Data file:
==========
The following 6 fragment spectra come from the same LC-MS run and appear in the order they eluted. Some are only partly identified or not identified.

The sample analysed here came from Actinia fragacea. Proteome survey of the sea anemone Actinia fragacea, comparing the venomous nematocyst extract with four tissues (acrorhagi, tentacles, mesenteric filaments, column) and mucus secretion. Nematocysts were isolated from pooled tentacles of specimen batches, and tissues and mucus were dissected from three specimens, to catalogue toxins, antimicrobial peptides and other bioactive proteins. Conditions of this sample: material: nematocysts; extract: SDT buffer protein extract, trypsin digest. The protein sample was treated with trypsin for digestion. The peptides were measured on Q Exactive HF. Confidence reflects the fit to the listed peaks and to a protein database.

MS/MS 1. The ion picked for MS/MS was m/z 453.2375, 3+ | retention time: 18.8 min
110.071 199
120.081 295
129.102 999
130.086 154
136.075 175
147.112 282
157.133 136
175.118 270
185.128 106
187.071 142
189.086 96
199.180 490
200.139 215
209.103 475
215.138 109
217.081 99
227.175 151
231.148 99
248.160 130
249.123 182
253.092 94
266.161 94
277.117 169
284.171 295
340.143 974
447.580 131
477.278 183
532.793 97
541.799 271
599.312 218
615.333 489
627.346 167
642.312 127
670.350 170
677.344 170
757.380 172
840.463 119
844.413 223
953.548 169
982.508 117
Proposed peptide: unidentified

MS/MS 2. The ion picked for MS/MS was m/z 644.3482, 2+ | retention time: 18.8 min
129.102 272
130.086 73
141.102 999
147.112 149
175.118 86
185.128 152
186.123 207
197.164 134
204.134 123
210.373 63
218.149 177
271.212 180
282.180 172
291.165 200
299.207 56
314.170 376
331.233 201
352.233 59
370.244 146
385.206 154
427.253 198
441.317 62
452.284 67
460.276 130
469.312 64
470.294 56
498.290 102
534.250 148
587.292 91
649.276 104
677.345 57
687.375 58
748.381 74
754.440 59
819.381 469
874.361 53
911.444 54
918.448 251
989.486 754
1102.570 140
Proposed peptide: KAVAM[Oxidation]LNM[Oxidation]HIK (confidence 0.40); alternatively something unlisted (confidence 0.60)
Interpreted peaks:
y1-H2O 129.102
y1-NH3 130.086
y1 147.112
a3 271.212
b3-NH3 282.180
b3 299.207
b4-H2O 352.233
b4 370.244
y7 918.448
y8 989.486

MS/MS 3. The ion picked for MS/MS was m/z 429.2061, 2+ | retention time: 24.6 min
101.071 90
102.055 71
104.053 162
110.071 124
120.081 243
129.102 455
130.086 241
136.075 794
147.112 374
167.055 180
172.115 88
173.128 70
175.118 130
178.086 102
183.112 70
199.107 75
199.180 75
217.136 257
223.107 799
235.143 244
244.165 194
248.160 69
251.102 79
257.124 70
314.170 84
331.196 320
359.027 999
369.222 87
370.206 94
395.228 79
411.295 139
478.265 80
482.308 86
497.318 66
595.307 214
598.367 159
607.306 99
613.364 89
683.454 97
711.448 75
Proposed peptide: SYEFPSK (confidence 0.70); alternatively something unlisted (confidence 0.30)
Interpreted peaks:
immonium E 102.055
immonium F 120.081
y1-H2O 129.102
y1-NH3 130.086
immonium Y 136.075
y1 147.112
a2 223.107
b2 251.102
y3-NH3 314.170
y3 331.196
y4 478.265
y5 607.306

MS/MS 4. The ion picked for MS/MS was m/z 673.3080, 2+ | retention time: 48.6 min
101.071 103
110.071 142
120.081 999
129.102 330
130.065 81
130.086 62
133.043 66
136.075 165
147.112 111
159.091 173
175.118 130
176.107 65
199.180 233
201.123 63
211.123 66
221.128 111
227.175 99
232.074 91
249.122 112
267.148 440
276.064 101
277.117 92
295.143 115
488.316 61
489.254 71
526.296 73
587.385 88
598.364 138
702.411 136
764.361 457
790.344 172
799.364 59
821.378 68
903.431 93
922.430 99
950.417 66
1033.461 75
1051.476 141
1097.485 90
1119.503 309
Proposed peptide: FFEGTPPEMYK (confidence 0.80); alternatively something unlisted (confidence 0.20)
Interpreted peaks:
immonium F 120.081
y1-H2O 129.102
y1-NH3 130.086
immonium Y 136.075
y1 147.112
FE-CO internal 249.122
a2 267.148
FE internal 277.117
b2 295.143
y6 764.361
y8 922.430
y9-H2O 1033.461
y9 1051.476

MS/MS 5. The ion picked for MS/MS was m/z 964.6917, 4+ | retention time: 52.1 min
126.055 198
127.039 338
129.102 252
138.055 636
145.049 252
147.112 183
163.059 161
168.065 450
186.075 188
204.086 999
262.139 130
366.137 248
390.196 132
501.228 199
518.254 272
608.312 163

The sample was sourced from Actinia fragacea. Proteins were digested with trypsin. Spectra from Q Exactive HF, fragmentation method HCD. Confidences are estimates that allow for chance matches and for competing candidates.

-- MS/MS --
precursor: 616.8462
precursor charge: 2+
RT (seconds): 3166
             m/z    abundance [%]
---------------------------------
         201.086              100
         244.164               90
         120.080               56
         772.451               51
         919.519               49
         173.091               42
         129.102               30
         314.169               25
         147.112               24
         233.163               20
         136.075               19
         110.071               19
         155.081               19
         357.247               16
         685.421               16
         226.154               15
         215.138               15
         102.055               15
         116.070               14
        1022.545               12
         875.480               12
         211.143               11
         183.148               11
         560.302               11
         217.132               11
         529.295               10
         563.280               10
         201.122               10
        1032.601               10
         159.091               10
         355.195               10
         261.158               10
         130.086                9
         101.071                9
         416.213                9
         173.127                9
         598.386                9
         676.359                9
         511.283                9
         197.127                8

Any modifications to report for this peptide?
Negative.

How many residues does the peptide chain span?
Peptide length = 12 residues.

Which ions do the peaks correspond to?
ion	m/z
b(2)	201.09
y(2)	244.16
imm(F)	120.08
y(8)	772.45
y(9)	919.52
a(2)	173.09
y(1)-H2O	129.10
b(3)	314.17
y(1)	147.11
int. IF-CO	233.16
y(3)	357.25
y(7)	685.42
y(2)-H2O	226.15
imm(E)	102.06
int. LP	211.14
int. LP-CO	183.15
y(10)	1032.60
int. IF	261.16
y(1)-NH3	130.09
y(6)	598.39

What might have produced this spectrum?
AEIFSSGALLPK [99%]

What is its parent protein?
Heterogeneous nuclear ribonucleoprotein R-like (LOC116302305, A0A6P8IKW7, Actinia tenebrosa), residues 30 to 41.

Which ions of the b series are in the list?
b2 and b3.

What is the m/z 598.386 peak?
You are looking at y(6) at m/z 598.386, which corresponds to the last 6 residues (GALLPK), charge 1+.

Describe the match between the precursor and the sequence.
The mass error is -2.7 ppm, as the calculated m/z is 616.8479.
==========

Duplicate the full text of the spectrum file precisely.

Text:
The following 6 fragment spectra come from the same LC-MS run and appear in the order they eluted. Some are only partly identified or not identified.

The sample analysed here came from Actinia fragacea. Proteome survey of the sea anemone Actinia fragacea, comparing the venomous nematocyst extract with four tissues (acrorhagi, tentacles, mesenteric filaments, column) and mucus secretion. Nematocysts were isolated from pooled tentacles of specimen batches, and tissues and mucus were dissected from three specimens, to catalogue toxins, antimicrobial peptides and other bioactive proteins. Conditions of this sample: material: nematocysts; extract: SDT buffer protein extract, trypsin digest. The protein sample was treated with trypsin for digestion. The peptides were measured on Q Exactive HF. Confidence reflects the fit to the listed peaks and to a protein database.

MS/MS 1. The ion picked for MS/MS was m/z 453.2375, 3+ | retention time: 18.8 min
110.071 199
120.081 295
129.102 999
130.086 154
136.075 175
147.112 282
157.133 136
175.118 270
185.128 106
187.071 142
189.086 96
199.180 490
200.139 215
209.103 475
215.138 109
217.081 99
227.175 151
231.148 99
248.160 130
249.123 182
253.092 94
266.161 94
277.117 169
284.171 295
340.143 974
447.580 131
477.278 183
532.793 97
541.799 271
599.312 218
615.333 489
627.346 167
642.312 127
670.350 170
677.344 170
757.380 172
840.463 119
844.413 223
953.548 169
982.508 117
Proposed peptide: unidentified

MS/MS 2. The ion picked for MS/MS was m/z 644.3482, 2+ | retention time: 18.8 min
129.102 272
130.086 73
141.102 999
147.112 149
175.118 86
185.128 152
186.123 207
197.164 134
204.134 123
210.373 63
218.149 177
271.212 180
282.180 172
291.165 200
299.207 56
314.170 376
331.233 201
352.233 59
370.244 146
385.206 154
427.253 198
441.317 62
452.284 67
460.276 130
469.312 64
470.294 56
498.290 102
534.250 148
587.292 91
649.276 104
677.345 57
687.375 58
748.381 74
754.440 59
819.381 469
874.361 53
911.444 54
918.448 251
989.486 754
1102.570 140
Proposed peptide: KAVAM[Oxidation]LNM[Oxidation]HIK (confidence 0.40); alternatively something unlisted (confidence 0.60)
Interpreted peaks:
y1-H2O 129.102
y1-NH3 130.086
y1 147.112
a3 271.212
b3-NH3 282.180
b3 299.207
b4-H2O 352.233
b4 370.244
y7 918.448
y8 989.486

MS/MS 3. The ion picked for MS/MS was m/z 429.2061, 2+ | retention time: 24.6 min
101.071 90
102.055 71
104.053 162
110.071 124
120.081 243
129.102 455
130.086 241
136.075 794
147.112 374
167.055 180
172.115 88
173.128 70
175.118 130
178.086 102
183.112 70
199.107 75
199.180 75
217.136 257
223.107 799
235.143 244
244.165 194
248.160 69
251.102 79
257.124 70
314.170 84
331.196 320
359.027 999
369.222 87
370.206 94
395.228 79
411.295 139
478.265 80
482.308 86
497.318 66
595.307 214
598.367 159
607.306 99
613.364 89
683.454 97
711.448 75
Proposed peptide: SYEFPSK (confidence 0.70); alternatively something unlisted (confidence 0.30)
Interpreted peaks:
immonium E 102.055
immonium F 120.081
y1-H2O 129.102
y1-NH3 130.086
immonium Y 136.075
y1 147.112
a2 223.107
b2 251.102
y3-NH3 314.170
y3 331.196
y4 478.265
y5 607.306

MS/MS 4. The ion picked for MS/MS was m/z 673.3080, 2+ | retention time: 48.6 min
101.071 103
110.071 142
120.081 999
129.102 330
130.065 81
130.086 62
133.043 66
136.075 165
147.112 111
159.091 173
175.118 130
176.107 65
199.180 233
201.123 63
211.123 66
221.128 111
227.175 99
232.074 91
249.122 112
267.148 440
276.064 101
277.117 92
295.143 115
488.316 61
489.254 71
526.296 73
587.385 88
598.364 138
702.411 136
764.361 457
790.344 172
799.364 59
821.378 68
903.431 93
922.430 99
950.417 66
1033.461 75
1051.476 141
1097.485 90
1119.503 309
Proposed peptide: FFEGTPPEMYK (confidence 0.80); alternatively something unlisted (confidence 0.20)
Interpreted peaks:
immonium F 120.081
y1-H2O 129.102
y1-NH3 130.086
immonium Y 136.075
y1 147.112
FE-CO internal 249.122
a2 267.148
FE internal 277.117
b2 295.143
y6 764.361
y8 922.430
y9-H2O 1033.461
y9 1051.476

MS/MS 5. The ion picked for MS/MS was m/z 964.6917, 4+ | retention time: 52.1 min
126.055 198
127.039 338
129.102 252
138.055 636
145.049 252
147.112 183
163.059 161
168.065 450
186.075 188
204.086 999
262.139 130
366.137 248
390.196 132
501.228 199
518.254 272
608.312 163

The sample was sourced from Actinia fragacea. Proteins were digested with trypsin. Spectra from Q Exactive HF, fragmentation method HCD. Confidences are estimates that allow for chance matches and for competing candidates.

-- MS/MS --
precursor: 616.8462
precursor charge: 2+
RT (seconds): 3166
             m/z    abundance [%]
---------------------------------
         201.086              100
         244.164               90
         120.080               56
         772.451               51
         919.519               49
         173.091               42
         129.102               30
         314.169               25
         147.112               24
         233.163               20
         136.075               19
         110.071               19
         155.081               19
         357.247               16
         685.421               16
         226.154               15
         215.138               15
         102.055               15
         116.070               14
        1022.545               12
         875.480               12
         211.143               11
         183.148               11
         560.302               11
         217.132               11
         529.295               10
         563.280               10
         201.122               10
        1032.601               10
         159.091               10
         355.195               10
         261.158               10
         130.086                9
         101.071                9
         416.213                9
         173.127                9
         598.386                9
         676.359                9
         511.283                9
         197.127                8

Any modifications to report for this peptide?
Negative.

How many residues does the peptide chain span?
Peptide length = 12 residues.

Which ions do the peaks correspond to?
ion	m/z
b(2)	201.09
y(2)	244.16
imm(F)	120.08
y(8)	772.45
y(9)	919.52
a(2)	173.09
y(1)-H2O	129.10
b(3)	314.17
y(1)	147.11
int. IF-CO	233.16
y(3)	357.25
y(7)	685.42
y(2)-H2O	226.15
imm(E)	102.06
int. LP	211.14
int. LP-CO	183.15
y(10)	1032.60
int. IF	261.16
y(1)-NH3	130.09
y(6)	598.39

What might have produced this spectrum?
AEIFSSGALLPK [99%]

What is its parent protein?
Heterogeneous nuclear ribonucleoprotein R-like (LOC116302305, A0A6P8IKW7, Actinia tenebrosa), residues 30 to 41.

Which ions of the b series are in the list?
b2 and b3.

What is the m/z 598.386 peak?
You are looking at y(6) at m/z 598.386, which corresponds to the last 6 residues (GALLPK), charge 1+.

Describe the match between the precursor and the sequence.
The mass error is -2.7 ppm, as the calculated m/z is 616.8479.